Not that there’s a potential conflict of interest or anything, but Cisco, or at least Mary Brown, Cisco’s Director of Technology and Spectrum Policy, sounds insulted by Google’s attempt to strong arm the FCC into imposing a certain set of rules on the upcoming spectrum auction.
As predictable as daylight, AT&T isn’t happy about Google’s plan to bid on the 700MHz wireless spectrum. The telecommunications giant is poised to claw any competition out of the equation, and is hoping its traditional ally, the FCC, will have its back again.
Google announced this morning its intention to bid in the upcoming 700 MHz wireless spectrum auction, which is being touted as one of the most important communications auctions in American history. The company said it’s willing to bid a minimum of $4.6 billion.
One down, four to go. That’s the count supporters of open airwaves and neutral networks are holding up as Federal Communications Commissioner Jonathan Adelstein publicly voices his support for requiring winners of the upcoming 700 MHz spectrum auction to keep a chunk of it open to competition.
While the world seems to be waking up to a larger, more powerful Google than they anticipated, the company’s heft can work to the consumer’s advantage, especially in matters of government influence (da gov’ment does seem to prefer corporations over its citizens). On Friday, Google filed 47 pages worth of comments with the FCC about Net Neutrality.
Former Presidential candidate and Massachusetts senator John Kerry weighed in on the upcoming 700 MHz wireless spectrum auction, asking the Federal Communications Commission not to close off bidding to incumbent telecommunication and cable companies like AT&T, Verizon, and Comcast.
Looks like Google’s out to save the world again; the search engine company, which claims it won’t bid in an upcoming radio spectrum auction, is nonetheless proposing a new way for the FCC to conduct the affair. According to Google, its method would increase competition among telecom companies (and thus benefit consumers).
Airline travelers will soon have the opportunity to surf the Internet mid-flight by way of wireless networks, as many aircraft are now beginning to be outfitted with WiFi equipment. Even though the FCC has put it stamp of approval for in-flight WiFi, it still has reservations about the viability of offering cellular service to airline passengers.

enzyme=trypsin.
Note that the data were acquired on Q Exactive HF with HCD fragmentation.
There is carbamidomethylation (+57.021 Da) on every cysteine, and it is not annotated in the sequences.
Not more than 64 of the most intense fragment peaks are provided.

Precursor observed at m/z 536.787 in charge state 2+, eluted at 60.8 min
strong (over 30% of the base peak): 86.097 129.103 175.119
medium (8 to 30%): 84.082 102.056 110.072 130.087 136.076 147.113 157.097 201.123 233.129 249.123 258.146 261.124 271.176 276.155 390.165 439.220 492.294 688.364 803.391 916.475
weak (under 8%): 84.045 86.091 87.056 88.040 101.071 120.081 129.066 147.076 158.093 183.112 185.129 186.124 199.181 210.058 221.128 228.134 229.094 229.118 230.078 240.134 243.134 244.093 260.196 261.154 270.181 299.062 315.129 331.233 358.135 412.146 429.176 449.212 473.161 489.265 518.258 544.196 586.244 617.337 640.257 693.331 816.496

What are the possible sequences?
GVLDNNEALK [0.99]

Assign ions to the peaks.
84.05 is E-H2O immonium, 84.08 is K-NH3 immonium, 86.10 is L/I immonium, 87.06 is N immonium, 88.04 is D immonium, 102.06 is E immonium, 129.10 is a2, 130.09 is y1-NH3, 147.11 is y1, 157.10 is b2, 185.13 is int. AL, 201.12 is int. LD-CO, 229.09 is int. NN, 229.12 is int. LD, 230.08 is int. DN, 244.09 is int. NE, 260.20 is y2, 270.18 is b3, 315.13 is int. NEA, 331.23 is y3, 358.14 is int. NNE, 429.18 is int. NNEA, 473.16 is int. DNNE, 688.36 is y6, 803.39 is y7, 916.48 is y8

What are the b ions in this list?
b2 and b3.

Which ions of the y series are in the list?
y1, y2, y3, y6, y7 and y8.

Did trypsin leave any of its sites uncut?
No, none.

Google, Yahoo, and eBay have enlisted satellite carriers EchoStar and DirecTV to help them lobby the Federal Communications Commission about keeping a close eye on how spectrum auctions are conducted. The alliance aims to put tighter reins on incumbent last mile providers of broadband access.
The last mile and who controls it has been a mounting concern among the major "network-less" players like Google, Yahoo, and eBay. The concern rises from suspicion of the telecommunications industry, and its control over chokepoints.
The Center for Digital Democracy is decrying how excitement caused by Net Neutrality language being worked into the Federal Communications Commission’s approval of the AT&T/Bell South merger overshadowed another decision by the FCC showing favoritism to the telecommunications industry over local governments and communities.
Microsoft, Google, Dell, Hewlett Packard, Intel and Philips are petitioning the FCC to allow them to create a handheld internet device that uses vacated TV airwaves to establish wireless internet access.
I’m not exactly sure what the point is, except maybe to use all the now-useless TV rooftop antennas to create a new way of connecting homes to internet service providers, without laying tons of new cable. It’s all confusing, but the main thing is that a certain gadget blog embaressed themselves by prematurely assuming this was all about a Zune phone.
The chief complaints of the telecommunications industry regarding the heated Network Neutrality debate are that regulation limits their ability to compete, build out infrastructure, and innovate; that regulation is unnecessary as principles outlined by the FCC are sufficient to guard it and that telcos like Verizon have already publicly committed to them; and that Net Neutrality is still too poorly defined to write legislation around it.